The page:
Masking and Washi Tape
General-purpose masking tape also usually consists of crepe paper lined with a rubber-based adhesive. It is employed in some of the same ways as artist tape and is more affordable. Masking tape can also be more problematic—it is more likely to leave residue or tear a surface if it’s removed. Masking tape comes in colorful varieties that are used for diverse crafts, decorations, and labeling. Blue masking tape, aka painter’s tape, can be used to temporarily mark off areas for painting on walls or furniture but can still damage or leave gunk on a paper surface.
Hamilton Glass, who creates paintings, murals, and other works, says he uses tape to “mimic the straight technical lines in architectural drafting for my artwork. The sharp, crisp lines against the fuzzy, loose medium of aerosol spray paint is something I enjoy.” Glass uses a painter’s tape called Frogtape, which comes in green, yellow, and other colors, because it is “really easy to pull off the wall once a layer of paint is down.”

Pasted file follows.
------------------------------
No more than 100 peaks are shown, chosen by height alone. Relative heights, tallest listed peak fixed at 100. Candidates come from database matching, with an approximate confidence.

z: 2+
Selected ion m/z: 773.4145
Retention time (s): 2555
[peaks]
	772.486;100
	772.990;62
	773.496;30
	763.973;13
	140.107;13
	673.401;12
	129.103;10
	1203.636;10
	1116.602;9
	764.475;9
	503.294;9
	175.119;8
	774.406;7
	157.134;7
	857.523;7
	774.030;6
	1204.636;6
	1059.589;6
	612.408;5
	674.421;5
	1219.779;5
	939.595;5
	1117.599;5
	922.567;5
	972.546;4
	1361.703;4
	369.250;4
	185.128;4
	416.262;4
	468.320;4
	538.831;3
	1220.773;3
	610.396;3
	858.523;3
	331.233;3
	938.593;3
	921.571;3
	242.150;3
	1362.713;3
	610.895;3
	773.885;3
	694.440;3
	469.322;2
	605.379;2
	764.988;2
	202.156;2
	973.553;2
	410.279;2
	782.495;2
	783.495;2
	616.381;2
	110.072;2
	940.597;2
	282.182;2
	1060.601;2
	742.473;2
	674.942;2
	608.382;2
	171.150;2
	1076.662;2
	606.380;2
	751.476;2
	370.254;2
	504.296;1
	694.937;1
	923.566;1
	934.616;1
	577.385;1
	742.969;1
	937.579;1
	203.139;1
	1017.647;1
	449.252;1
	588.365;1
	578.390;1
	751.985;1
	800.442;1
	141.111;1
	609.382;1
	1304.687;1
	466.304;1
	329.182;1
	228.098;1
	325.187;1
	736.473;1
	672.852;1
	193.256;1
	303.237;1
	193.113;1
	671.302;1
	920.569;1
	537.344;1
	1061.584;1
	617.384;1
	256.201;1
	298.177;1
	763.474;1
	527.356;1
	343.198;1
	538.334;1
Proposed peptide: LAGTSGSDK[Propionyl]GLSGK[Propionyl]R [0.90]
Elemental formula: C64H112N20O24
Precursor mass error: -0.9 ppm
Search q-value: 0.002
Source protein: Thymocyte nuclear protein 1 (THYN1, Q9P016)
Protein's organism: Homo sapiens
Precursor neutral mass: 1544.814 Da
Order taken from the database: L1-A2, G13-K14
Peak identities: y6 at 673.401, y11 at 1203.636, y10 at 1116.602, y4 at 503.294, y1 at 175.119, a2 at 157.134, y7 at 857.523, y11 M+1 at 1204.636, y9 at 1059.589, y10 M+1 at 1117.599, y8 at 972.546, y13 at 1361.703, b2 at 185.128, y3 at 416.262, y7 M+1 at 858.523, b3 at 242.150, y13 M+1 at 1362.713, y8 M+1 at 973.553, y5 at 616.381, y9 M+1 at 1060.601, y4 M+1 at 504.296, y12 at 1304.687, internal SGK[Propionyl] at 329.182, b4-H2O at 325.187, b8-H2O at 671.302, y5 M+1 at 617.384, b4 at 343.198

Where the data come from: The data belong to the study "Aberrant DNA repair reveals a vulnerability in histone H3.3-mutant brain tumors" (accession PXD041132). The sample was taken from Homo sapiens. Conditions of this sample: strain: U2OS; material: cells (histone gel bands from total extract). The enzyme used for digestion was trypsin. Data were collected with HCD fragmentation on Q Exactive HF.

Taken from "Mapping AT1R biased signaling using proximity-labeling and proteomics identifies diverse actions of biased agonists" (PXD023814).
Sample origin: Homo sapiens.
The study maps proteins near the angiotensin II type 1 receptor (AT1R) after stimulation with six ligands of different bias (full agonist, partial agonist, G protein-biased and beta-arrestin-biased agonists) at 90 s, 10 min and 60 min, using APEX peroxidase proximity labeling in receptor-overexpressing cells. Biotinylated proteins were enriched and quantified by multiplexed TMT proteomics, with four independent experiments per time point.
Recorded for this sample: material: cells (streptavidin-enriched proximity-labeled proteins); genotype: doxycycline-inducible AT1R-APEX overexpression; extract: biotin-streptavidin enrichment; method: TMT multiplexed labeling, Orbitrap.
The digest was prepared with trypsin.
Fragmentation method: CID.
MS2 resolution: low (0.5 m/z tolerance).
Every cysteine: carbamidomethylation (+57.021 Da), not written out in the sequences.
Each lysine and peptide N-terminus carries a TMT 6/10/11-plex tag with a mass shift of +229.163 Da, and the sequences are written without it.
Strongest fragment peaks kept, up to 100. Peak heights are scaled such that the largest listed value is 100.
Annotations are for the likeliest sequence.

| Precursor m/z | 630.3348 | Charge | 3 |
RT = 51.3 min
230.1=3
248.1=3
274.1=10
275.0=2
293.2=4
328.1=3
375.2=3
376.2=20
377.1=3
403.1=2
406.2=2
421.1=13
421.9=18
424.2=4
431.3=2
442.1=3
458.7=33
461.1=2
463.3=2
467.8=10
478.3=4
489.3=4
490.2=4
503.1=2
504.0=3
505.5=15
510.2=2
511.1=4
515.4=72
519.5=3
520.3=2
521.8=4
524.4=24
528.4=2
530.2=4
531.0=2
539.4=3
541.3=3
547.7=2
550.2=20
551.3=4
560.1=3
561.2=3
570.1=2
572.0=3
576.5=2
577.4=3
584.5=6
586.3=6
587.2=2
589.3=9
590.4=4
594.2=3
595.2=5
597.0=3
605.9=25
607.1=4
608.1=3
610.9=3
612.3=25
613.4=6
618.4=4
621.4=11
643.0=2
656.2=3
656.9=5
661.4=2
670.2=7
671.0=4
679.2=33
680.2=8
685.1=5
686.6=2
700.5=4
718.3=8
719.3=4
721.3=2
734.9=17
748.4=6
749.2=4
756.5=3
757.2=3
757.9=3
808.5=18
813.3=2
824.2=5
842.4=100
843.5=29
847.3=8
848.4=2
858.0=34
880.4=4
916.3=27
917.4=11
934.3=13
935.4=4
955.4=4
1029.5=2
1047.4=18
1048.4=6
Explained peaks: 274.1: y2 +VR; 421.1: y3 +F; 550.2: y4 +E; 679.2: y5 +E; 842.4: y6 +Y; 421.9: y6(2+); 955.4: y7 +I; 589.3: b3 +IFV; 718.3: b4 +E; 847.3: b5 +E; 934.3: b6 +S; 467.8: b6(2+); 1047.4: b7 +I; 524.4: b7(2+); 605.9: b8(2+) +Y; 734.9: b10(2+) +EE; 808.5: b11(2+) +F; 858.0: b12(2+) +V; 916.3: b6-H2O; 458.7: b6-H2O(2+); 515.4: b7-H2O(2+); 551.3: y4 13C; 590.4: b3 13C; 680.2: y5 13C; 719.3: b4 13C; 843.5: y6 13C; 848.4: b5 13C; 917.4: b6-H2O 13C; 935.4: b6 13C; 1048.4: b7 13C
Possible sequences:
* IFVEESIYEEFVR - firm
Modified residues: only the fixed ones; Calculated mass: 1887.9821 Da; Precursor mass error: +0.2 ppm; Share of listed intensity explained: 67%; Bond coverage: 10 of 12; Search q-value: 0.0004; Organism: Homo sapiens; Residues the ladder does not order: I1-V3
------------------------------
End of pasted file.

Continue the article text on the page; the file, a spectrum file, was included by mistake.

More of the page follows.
Artist Camilo Restrepo says he uses masking tape and other types to join multiple sheets of paper into large, foldable drawings. He also uses it “to repair the drawings as I damage them [intentionally] using different techniques depending on the concepts of the different series.” He mars his works with water and saliva, friction, crumpling, knife-scratching, and other processes. He sometimes uses ProTape acid-free masking and artist tape and Lineco linen hinging tape.
“I got inspired by the aesthetic look and feel of tape; it’s very graphic and abstract,” says Robert König, who creates under the name ROB and is one of the founders of Tape Over, an “an international tape art crew” rooted in street and urban art. He says Tape Over members create graphics, artworks, installations, and visual campaigns, among other projects. ROB also uses Intertape masking tape, as well as tapes from CRE8 and Tesa.